US is #1 at bombing hospitals - both the number and implementation
Originally appeared at Huffington Post
The medical humanitarian organization Doctors Without Borders released its internal report on Thursday about the October attack on its hospital in Kunduz, Afghanistan, and again cast doubt on the U.S. government's insistence that the attack was not intentional.
The report, which found that the U.S.-led attack killed at least 30 people, describes in brutal detail the severity of the attack, noting that "patients burned in their beds" and that "medical staff were decapitated and lost limbs."
The organization found that people were also killed while trying to flee the scene.
For example, the report noted that "a patient in a wheelchair attempting to escape from the inpatient department ... was killed by shrapnel from a blast."
It also revealed that U.S. planes shot at staff members fleeing the hospital.
"Many staff describe seeing people being shot, most likely from the plane, as people tried to flee the main hospital building that was being hit with each airstrike," the report said. "Some accounts mention shooting that appears to follow the movement of people on the run. [Doctors Without Borders] doctors and other medical staff were shot while running to reach safety in a different part of the compound."
Although the review isn't finished, Doctors Without Borders President Dr. Joanne Liu said the organization released the report to "counter speculation and to be transparent."
he attack occurred as U.S. forces were attempting to reclaim the city from the Taliban. A week before the bombing, the Taliban had captured Kunduz -- the first time the group had taken a major urban center in almost 15 years.
The U.S. government apologized for the airstrike last month, claiming it was a mistake, and launched an investigation. But Doctors Without Borders, also called Médecins Sans Frontières, or MSF, has called it a war crime and demanded a humanitarian investigation.
"The question remains as to whether our hospital lost its protected status in the eyes of the military forces engaged in this attack -- and if so, why," the report stated. "The answer does not lie within the MSF hospital. Those responsible for requesting, ordering and approving the airstrikes hold these answers."
“Being a doctor in a war zone cannot be punishable by airstrikes," Doctors Without Borders General Director Christopher Stokes added.
The organization said the hospital was "fully functioning" on the night of the attack, treating over 100 patients. The facility, which opened in 2011, was the only one of its kind in the region and had performed more than 15,000 surgeries since its opening, the report said. It was also "one of the only buildings in the city that had full electricity from generator power on the night of the airstrikes."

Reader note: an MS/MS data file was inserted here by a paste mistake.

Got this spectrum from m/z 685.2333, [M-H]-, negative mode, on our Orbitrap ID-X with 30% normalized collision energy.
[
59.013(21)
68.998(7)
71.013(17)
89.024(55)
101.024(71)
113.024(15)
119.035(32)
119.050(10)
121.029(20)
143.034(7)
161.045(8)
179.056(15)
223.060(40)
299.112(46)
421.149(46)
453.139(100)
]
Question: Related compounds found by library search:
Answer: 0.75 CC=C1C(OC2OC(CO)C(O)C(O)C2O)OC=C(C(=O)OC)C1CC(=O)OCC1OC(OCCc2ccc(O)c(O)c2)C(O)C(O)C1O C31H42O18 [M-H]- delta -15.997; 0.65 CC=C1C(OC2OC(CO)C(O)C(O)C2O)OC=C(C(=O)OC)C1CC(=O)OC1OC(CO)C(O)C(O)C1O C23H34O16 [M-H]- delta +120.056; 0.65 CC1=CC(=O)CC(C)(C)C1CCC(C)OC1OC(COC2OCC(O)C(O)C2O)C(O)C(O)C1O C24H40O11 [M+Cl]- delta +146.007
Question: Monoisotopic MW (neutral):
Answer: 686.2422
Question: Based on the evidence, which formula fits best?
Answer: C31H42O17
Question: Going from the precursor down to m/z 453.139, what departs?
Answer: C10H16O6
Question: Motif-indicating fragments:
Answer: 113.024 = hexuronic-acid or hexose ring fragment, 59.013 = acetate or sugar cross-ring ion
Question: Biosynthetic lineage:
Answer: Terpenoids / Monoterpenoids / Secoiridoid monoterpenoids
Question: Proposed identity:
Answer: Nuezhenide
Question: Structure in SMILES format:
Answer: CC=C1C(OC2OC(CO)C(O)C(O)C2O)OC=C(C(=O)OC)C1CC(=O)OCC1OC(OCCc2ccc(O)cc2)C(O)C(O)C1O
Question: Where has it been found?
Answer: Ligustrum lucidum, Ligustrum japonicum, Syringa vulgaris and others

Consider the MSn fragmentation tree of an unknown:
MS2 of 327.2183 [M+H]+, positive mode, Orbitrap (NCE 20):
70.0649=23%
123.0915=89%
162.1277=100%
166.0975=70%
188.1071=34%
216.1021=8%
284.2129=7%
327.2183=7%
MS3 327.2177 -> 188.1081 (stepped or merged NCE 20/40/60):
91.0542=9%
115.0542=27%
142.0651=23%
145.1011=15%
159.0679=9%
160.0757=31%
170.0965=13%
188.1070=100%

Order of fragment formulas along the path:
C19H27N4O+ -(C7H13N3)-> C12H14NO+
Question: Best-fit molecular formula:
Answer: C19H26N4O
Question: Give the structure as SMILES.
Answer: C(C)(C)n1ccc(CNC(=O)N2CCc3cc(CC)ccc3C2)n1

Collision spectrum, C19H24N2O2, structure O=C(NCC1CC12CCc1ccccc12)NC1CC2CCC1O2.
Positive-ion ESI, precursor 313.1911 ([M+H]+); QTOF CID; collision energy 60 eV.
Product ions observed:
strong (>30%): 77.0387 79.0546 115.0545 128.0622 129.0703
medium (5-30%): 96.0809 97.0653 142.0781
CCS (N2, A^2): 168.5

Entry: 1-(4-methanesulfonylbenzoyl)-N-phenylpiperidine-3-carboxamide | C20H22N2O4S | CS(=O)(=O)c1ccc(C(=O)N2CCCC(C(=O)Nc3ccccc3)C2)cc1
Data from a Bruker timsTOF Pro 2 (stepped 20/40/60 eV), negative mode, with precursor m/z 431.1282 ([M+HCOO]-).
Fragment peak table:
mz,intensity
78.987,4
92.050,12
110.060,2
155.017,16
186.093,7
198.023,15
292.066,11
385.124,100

Hospitals are generally protected under international combat laws, and Doctors Without Borders had pushed to identify its Kunduz facility as a hospital. On the night before the attack, the group said, "two MSF flags were placed on the roof of the hospital, in addition to the existing flag that was being flown at the entrance to the Trauma Centre.”
Even before that, MSF had made its location known to military forces in Kunduz. A few days before the attack, as violence in the region had begun to heighten, MSF officials gave the GPS coordinates of the hospital to U.S. and Afghan military leaders as a precaution, the report revealed.
“The facts inside the hospital speak for themselves," Stokes said. "The facts, in our view, demand a reaffirmation of the basic rules of war."
Explosions from the attack rocked the northeastern Afghan city in the middle of the night on Oct. 3. It was the 12th U.S. airstrike in the area in a five-day period.
During the hourlong attack, hospital staff made 18 distress calls and texts to officials in both Afghanistan and the U.S.
The report provides a timeline of this communication. At 2:19 a.m., MSF first contacted U.S. military officials in Afghanistan about the initial airstrike. The organization did not receive a response until 2:52, according to the report.
“I’m sorry to hear that, I still do not know what happened," a U.S. official replied.
At 2:59, after MSF informed the U.S. official that it expected "heavy casualties" from the airstrikes, the official sent a text message that read: "I’ll do my best, praying for you all."